This last part of the Nicodemus series examines an element that was clearly missed in the first century and most certainly would have been met with a surprised response from the learned Nicodemus, despite his vast knowledge of Torah and Judaism. The difficulty as always is joining the dots to make sense, in a cohesive way, of what we are reading in the Scriptures.
This last area touches upon the nature and definition of righteousness, and more importantly HOW we achieve it. Judaism poses us with a dilemma: An infinite G-d who reveals His righteousness to mankind through the Torah, His absolute standards of holiness and consecration, and then apparently sets us up to fail. I say apparently, because there is not one person alive or dead who has ever kept the Torah and its standard of righteousness. King Shlomo put it this way in 1 kings 8:46 ‘there is no one who does not sin’. Rav Shaul put it in a similar fashion: ‘All have sinned and fallen short of the glory of G-d’. The definition of sin is breaking a commandment and you can therefore hear the desperate heart cry of the followers of Yeshua Mashichaynu in Matt 19:25 who asked ‘who then can be saved?’ Yeshua’s answer is interesting: ‘With man this is impossible, but with G-d all things are possible.’ In essence He is saying that man can never reach that level of righteousness needed to enter the Kingdom, to be a part of Israel now and in eternity. But G-d CAN make a way for this to happen.
To be fair to our brothers in the first century, the Prushim (Pharisees) have been given a very, and undeservedly, bad press. Yeshua’s castigation was not laid against them because they were not righteous, far from it, but because their righteousness was not enough! Matt 5:20 makes this clear; our righteousness as Jews must EXCEED that of this particular sub-group in Judaism of the first century. Nicodemus would, in all likelihood given his background, have fully identified with the level of righteousness demonstrated by this sect of Judaism, and more importantly their approach to achieving it. The question then becomes how to exceed this level of righteousness, given that these men had indeed a level of righteousness and were Torah observant? If they failed to meet the mark, still struggling with sin (and they did), then what hope does anyone have? Again, Yeshua’s words point the way ‘with G-d all things are possible’.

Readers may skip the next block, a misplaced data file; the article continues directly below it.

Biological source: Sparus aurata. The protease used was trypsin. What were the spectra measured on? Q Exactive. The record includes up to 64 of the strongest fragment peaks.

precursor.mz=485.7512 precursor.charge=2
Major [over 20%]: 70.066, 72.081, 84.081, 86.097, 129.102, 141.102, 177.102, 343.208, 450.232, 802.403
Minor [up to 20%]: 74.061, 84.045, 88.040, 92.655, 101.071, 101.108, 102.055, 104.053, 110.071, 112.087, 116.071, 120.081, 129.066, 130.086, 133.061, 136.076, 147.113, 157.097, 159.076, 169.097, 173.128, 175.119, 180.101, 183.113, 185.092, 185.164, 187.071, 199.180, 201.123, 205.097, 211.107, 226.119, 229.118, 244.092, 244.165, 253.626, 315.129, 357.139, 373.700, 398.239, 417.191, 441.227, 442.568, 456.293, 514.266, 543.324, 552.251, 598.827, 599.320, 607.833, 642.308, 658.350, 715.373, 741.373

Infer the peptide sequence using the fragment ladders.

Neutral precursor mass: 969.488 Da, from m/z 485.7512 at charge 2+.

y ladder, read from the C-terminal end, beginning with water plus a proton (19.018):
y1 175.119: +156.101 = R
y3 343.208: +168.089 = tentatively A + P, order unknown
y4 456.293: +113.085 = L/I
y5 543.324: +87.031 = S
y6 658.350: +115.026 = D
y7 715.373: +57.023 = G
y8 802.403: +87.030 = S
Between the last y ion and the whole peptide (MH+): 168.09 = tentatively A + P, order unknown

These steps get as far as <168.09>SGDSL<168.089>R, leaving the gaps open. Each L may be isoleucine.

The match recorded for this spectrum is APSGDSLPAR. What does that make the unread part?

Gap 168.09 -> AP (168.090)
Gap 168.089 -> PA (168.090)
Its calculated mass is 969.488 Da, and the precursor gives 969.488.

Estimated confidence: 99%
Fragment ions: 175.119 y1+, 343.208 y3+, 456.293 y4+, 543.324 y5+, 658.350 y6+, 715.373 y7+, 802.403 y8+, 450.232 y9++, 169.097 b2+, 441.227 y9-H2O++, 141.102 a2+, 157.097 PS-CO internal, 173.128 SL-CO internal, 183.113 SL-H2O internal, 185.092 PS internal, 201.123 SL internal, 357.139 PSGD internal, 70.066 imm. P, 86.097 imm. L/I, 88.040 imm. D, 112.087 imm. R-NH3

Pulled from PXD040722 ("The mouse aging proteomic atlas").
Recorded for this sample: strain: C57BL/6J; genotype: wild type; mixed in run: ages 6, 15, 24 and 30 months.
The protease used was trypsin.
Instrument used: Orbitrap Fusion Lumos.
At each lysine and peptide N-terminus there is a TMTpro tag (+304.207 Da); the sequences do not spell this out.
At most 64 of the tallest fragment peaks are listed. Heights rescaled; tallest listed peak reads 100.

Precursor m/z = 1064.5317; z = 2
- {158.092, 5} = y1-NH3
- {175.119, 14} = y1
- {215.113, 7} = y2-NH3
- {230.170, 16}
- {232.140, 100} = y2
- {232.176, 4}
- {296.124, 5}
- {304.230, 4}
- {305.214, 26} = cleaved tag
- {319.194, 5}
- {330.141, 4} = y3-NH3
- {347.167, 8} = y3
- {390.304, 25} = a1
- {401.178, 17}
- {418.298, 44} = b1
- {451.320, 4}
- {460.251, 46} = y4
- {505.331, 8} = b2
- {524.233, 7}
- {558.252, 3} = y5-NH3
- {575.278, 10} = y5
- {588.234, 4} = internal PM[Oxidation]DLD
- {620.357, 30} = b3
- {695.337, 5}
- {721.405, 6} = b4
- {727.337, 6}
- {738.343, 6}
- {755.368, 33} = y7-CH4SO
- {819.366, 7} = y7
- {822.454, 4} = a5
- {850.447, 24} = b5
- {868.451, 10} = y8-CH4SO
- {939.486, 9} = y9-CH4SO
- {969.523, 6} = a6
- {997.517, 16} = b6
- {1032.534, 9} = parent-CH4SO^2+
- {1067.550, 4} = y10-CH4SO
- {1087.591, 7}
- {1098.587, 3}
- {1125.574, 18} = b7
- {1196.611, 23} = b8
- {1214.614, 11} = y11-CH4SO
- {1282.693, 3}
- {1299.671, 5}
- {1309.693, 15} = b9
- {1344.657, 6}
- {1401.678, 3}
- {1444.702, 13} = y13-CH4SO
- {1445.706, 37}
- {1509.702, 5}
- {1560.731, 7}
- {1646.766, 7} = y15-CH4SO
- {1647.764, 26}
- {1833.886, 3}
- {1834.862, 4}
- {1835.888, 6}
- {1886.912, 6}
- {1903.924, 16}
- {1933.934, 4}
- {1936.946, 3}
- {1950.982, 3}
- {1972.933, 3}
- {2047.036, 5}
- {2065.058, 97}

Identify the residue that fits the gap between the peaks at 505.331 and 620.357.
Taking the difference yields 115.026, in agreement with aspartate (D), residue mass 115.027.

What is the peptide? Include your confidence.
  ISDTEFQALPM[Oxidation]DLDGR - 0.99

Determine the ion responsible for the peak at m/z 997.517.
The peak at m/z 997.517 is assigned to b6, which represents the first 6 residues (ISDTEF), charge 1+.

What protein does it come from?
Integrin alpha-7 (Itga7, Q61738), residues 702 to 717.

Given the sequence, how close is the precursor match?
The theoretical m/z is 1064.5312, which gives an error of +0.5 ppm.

So how DO we achieve a level of righteousness that will allow us access to G-d’s presence? Thankfully the Lord has not left us to work this out for ourselves. One of His own names is Adonai Tzidkenu, the Lord our righteousness. Our G-d IS our righteousness and we have to have His righteousness given to us if we are ever to be righteous enough. The next question then becomes, how do we receive such a righteousness? Do we have to earn it, pay for it, or just receive it? Is it dependent upon us at all? The answer is maybe surprising for those who have worked within the parameters of more recent forms of Judaism. The model of righteousness turns out to be Avraham avinu, who because of his faith, or better faithfulness in response, was given G-d’s righteousness, freely and undeservedly despite his own personal sin. G-d justified him because of his response towards what G-d was promising. If we can understand that this transactional act between G-d and man occurs through faith alone, then we can understand one of Rav Shaul’s most misquoted and misunderstood verses. In his letter to the Jewish community in Rome (3:21) he states that ‘now the righteousness of G-d apart from the Torah has been revealed’. Most read this as if the Torah was therefore abrogated. Not at all. It IS most definitely the righteous standard of G-d revealed. The problem is we can’t keep it. But by being credited with that righteousness, the very righteousness of G-d through faith instead of through obedience, it IS now possible to be righteous before G-d. This is what the verse means and is critical to understanding Rav Shaul. This is no abrogation of Torah but a strong affirmation of it. ‘Apart from’ does not mean ‘instead of’.
Only by being credited with G-d’s own righteousness do we stand a chance of ever standing in His presence, a core desire and aim of Judaism. The writer to the Hebrews puts it in a radical way: (a) boldness to enter the Holy of Holies. This is no sacrilegious or iconoclastic act, but an understanding that through faith salvation can come, and that through the sacrifice that He alone could bring for our sins: Yeshua. With faith making righteousness possible we can come fully into His presence and not fear death.